A fatty acid methyl ester contained in the non-adsorbed oil was removed by reduced distillation. To 500 g of the residual, 80 g of oleic acid was added, and reacted under a nitrogen atmosphere at 200° C. for 24 hours. Five liters of hexane was added to the reacted mixture, and stirred and dissolved. Two liters of 80% methanol aqueous solution to which 10 g of sodium hydroxide has been added were added to remove excess oleic acid. The hexane layer was washed with 2 liters of 70% methanol aq. solution four times and then 3 liters of water four times. 45 g of active clay and 30 g of active carbon were added thereto and stirred under reflux for 1 hour. The resultant product was cooled to room temperature, filtered and concentrated.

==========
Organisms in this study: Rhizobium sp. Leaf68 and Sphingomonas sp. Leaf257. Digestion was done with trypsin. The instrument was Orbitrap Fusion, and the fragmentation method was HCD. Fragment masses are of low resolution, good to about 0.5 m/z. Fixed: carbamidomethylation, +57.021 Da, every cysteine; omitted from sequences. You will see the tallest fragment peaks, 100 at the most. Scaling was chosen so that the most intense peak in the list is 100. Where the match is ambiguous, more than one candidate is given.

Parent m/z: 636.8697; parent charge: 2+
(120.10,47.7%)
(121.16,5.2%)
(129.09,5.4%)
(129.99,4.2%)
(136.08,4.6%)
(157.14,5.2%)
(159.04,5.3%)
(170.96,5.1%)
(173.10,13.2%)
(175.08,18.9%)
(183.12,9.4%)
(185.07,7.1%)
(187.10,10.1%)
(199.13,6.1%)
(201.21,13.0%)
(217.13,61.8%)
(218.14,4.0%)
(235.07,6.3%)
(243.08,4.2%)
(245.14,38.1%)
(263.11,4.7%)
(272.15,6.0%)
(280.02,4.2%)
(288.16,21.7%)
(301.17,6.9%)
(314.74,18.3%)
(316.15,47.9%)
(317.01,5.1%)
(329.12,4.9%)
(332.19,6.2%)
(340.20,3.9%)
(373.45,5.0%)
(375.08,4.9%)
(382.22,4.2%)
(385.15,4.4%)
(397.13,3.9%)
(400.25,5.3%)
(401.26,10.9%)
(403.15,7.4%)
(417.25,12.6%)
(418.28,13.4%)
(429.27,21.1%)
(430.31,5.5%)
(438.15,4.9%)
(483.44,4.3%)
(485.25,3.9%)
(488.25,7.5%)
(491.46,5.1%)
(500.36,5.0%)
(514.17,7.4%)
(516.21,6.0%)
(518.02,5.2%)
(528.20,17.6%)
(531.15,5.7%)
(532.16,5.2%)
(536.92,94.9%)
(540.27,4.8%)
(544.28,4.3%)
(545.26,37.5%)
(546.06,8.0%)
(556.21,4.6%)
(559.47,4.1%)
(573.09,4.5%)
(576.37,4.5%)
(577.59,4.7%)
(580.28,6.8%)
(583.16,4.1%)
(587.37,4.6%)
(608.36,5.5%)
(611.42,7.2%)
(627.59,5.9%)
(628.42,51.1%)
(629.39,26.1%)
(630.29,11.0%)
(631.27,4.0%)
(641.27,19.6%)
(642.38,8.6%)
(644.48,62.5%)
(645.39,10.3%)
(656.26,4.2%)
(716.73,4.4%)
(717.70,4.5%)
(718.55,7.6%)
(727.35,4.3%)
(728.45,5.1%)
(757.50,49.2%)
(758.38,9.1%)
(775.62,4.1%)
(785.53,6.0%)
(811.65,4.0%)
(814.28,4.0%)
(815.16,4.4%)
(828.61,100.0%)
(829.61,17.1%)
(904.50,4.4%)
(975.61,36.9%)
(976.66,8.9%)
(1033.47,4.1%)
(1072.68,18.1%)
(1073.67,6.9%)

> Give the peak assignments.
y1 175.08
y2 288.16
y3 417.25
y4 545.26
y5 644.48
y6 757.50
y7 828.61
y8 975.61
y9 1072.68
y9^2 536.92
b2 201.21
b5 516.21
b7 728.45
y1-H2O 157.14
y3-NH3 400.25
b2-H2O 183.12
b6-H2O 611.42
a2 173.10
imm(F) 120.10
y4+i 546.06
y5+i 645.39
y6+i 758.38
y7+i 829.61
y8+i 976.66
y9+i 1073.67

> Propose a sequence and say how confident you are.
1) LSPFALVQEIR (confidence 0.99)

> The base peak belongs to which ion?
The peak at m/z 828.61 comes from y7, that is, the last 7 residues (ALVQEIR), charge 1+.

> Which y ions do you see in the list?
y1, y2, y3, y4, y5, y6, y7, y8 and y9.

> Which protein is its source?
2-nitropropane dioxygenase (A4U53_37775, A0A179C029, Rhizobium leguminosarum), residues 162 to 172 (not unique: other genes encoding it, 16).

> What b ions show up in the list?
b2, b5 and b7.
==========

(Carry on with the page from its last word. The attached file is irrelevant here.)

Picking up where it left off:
0.44 g of δ-tocopherol and 0.06 g of propyl gallate were added to the concentrated liquid. 30 ml of water was blown thereto at a degree of vacuum of 10 to 0.1 Torr and at 150 to 160° C. for 2 hours. By these operations, 487 g of paste-like oil having a pale yellow color to a pale brown color was obtained. The oil had an acid value of 0.8 and a saponification value of 83.7, and was analyzed by gas chromatography. As a result, it included 1.7% of a sterol, 61.0% of a sterol fatty acid ester and 7.3% of a hydrocarbon.

Preparation Example 2